Other Neolithic finds in the same region of Northern Italy had already provided evidence of this type of funeral practice. In Re Tiberio cave, in Italy’s Emilia-Romagna region, the arm and leg bones of 17 deceased Neolithic Age individuals were found neatly arranged, in a manner that suggested ritual significance. But their heads were nowhere in sight.

In other caves in the region, Neolithic Age skulls with post-mortem cutting and scraping marks had been found, in contexts that indicated they had been prepared for interment. Combining geological knowledge with anthropological insight, the Italian scientists developed a plausible story to explain how the young woman’s skull had ended up in its final precarious resting place.

The shaft with the ledge where her skull had been resting had once been located near the entrance to a sinkhole, where water and mud had rushed in continuously until it had carved out a larger cave beneath the initial opening. If the woman’s head had been buried nearby, the regular runoff and flooding that created and gradually deepened the sinkhole could have washed the skull loose from its original resting place. From there, the skull would have ridden on a wave of flowing water and mud on down into the earth, where its descent was halted when it became lodged on a rocky ledge.

Based on a careful analysis of the sediment layers deposited on top of the cranium, and on the thickness of the calcite rock that covered the sediment, the scientists concluded that the skull must have plunged over the edge of the sinkhole approximately 1,370 years earlier. And there it had remained stuck in the accumulating muck for centuries, waiting to be discovered.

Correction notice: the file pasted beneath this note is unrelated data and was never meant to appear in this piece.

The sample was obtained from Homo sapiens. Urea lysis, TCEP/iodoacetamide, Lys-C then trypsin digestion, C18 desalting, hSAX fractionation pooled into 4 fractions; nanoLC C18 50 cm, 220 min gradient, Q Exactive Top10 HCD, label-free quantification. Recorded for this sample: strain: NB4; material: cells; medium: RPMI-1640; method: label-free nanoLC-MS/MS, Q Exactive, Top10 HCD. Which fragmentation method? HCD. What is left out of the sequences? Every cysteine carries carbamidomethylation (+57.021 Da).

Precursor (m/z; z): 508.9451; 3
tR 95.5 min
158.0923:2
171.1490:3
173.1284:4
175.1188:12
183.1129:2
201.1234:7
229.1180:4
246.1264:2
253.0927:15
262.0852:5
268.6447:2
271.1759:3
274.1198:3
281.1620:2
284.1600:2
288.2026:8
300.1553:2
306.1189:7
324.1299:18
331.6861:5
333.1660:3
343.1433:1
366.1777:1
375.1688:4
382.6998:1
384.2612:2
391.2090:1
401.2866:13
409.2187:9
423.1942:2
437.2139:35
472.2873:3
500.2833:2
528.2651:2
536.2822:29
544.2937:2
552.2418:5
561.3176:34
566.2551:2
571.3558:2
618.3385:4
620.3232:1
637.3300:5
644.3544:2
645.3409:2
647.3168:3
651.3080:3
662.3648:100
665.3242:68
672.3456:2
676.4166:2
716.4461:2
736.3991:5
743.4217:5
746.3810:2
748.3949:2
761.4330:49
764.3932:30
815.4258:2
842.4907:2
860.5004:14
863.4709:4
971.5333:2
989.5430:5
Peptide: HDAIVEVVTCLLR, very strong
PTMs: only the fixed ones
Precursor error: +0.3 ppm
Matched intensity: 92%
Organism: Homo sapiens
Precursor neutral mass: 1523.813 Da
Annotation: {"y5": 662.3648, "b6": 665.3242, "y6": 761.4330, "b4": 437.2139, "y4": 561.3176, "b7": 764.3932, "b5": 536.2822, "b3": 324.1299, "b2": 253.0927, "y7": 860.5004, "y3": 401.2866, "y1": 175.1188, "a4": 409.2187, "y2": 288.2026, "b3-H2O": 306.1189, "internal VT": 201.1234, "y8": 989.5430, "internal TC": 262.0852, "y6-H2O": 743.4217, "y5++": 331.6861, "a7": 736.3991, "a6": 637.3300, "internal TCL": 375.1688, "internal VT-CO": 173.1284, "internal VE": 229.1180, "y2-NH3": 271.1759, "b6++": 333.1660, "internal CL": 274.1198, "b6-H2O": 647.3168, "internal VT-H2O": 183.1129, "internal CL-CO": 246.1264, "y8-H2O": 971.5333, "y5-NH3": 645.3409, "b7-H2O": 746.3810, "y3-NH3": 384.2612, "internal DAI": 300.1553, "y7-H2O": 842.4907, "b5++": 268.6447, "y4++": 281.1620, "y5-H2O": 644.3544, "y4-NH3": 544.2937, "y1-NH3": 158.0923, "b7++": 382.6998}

A Perilous Journey through the Neolithic Age

According to Live Science , study of the severed head has revealed additional details about the life of its owner. The Marcel Loubens skull belonged to a young woman. Overall, it seems her health had not been good. The woman had miniscule holes on the top of her skull, which may have been a side effect of inflammation caused by chronic anemia.

She also had two thick, ivory spots on her skull, an effect consistent with the presence of benign tumors. In her mouth she had multiple cavities and poorly developed tooth enamel, indicating that she suffered from malnutrition during childhood and had continued to consume a less-than-optimal diet in adulthood.

An additional indentation was found on the skull, surrounded by parallel grooves that indicated possible cranial surgery . She may have undergone an ancient medical procedure known as trepanation, which involves the intentional drilling or scraping of holes in the head to relieve pressure caused by head injuries or painful inflammation.

Somewhere between five and 10 percent of all Neolithic skulls recovered from across the world exhibit damage consistent with trepanation, which highlights just how common this practice was at that time. It is impossible to tell for sure how the woman died. But this cave discovery has uncovered a life was filled with peril—as was the journey of her disembodied skull after she had passed away.